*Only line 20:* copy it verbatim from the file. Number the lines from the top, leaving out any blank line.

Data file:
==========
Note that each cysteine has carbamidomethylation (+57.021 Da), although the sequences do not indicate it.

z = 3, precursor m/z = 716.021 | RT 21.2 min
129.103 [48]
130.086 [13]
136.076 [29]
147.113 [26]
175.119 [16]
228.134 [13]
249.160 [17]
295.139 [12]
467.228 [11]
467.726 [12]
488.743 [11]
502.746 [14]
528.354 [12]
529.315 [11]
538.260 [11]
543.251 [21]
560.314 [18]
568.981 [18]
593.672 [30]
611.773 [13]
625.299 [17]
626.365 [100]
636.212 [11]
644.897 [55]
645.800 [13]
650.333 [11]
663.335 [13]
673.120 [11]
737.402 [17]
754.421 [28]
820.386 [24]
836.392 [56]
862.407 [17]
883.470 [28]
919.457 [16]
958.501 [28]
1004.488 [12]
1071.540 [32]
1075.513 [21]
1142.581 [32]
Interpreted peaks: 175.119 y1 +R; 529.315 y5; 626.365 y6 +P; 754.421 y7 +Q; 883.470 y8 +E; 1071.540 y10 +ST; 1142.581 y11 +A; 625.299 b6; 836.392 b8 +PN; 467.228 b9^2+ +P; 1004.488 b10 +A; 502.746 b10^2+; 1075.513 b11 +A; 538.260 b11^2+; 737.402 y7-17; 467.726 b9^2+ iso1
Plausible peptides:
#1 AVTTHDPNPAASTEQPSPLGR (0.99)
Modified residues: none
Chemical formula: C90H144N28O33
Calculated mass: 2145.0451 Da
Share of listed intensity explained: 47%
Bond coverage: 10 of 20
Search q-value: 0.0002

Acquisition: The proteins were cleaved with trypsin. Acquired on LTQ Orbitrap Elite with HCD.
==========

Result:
568.981 [18]